Recent months have seen the start of some ugly Palestinian-Israeli confrontations in Jerusalem, which have been calmed and contained quickly. However, out in what some commentators call the Wild West Bank, where tensions are less carefully managed, mutual olive grove attacks could conceivably spur nastier violence.
Every olive harvest puts the West Bank on edge, but this one in particular, with both settlers and Palestinians feeling frustrated with the international community, their own leaders, and the other side, will prove particularly challenging.
Almost two thirds of Palestinians think that a third intifada is round the corner if the current Israeli-Palestinian peace talks fail, according to a new poll.
The Palestinian Center for Public Opinion asked Arab residents of the West Bank and Gaza whether they “anticipate the outbreak of a third Intifada in case the peace process ends in failure” and found that 58.4% do. Only 26% said no, and the remaining 15.6% declined to answer.
The results of this poll are noteworthy not only because they underscore that the Palestinian public sees the negotiations as a high-stake exercise, but also because they point to a gulf between the declared position of the leadership and the public. Palestinian President Mahmoud Abbas has said repeatedly that there will be no third intifada as long as he is in power.
It’s unclear from the poll whether the 58.4% that foresees an intifada if talks fail think that Abbas would break his word, or believe that the breakdown of negotiations would discredit Abbas and force him to resign.
At the start of President Barack Obama’s presidency, he announced a “pivot towards Asia” after years of American military and political resources being bogged down in the Middle East.
Obama’s speech Tuesday at the United Nations General Assembly shows how clearly the pendulum has swung back. Although he referred to Iran, Syria Israel, and Palestine a combined 71 times, Obama only mentioned China once. He left out other Asian nations such as India, Japan, and North Korea altogether. This imbalance speaks volumes about Obama’s understanding that in the current era it is nearly impossible to avoid the volatile Middle East.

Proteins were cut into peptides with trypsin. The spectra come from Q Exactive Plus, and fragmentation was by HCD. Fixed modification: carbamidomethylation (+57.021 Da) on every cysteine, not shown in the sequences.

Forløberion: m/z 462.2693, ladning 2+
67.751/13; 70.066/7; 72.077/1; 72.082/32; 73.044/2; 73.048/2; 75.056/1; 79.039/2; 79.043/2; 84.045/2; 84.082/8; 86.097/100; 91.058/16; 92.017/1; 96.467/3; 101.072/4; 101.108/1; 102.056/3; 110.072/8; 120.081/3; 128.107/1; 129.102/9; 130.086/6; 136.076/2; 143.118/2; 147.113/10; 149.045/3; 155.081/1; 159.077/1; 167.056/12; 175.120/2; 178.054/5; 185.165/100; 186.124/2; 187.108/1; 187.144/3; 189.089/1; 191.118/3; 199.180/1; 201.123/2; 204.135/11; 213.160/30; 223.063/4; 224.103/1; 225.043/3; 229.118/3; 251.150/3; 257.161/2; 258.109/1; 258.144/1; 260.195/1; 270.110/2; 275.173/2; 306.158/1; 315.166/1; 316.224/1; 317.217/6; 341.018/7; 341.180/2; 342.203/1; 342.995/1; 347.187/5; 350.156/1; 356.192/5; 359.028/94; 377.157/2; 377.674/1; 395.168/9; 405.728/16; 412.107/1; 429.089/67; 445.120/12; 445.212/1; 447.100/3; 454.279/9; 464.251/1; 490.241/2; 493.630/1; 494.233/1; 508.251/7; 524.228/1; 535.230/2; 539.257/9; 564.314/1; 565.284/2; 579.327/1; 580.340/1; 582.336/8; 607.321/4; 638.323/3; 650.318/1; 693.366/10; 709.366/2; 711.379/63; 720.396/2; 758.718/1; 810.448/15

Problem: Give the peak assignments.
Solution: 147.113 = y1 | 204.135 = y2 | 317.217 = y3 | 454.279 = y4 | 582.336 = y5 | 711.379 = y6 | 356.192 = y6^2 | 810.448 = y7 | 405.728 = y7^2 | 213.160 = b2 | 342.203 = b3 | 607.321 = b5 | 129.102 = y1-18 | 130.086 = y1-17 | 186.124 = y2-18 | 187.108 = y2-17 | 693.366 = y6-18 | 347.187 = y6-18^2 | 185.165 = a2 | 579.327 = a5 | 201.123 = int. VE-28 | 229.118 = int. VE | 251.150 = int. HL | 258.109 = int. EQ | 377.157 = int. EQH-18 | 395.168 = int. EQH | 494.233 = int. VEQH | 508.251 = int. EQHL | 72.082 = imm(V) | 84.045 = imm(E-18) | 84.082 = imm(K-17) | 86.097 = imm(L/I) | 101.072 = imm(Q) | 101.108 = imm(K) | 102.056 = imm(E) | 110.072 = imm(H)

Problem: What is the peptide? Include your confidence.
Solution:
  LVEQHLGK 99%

The speech also highlighted his abandonment of democratization and human rights as supreme values, replaced with a Henry Kissinger-style Realpolitik.
When addressing the Syrian crisis, Obama asked rhetorically how the United Nations and United States have handled this delicate affair. His underwhelming response: “We believe that as a starting point the international community must enforce the ban on chemical weapons.”
Gone was the rhetoric calling for Syrian President Bashar al-Assad’s immediate removal from power. The stated root for this policy is also illuminating, “I did so (supported intervention) because I believe it is in the national security interests of the United States and in the interest of the world.” His main focus is American security interests and global norms.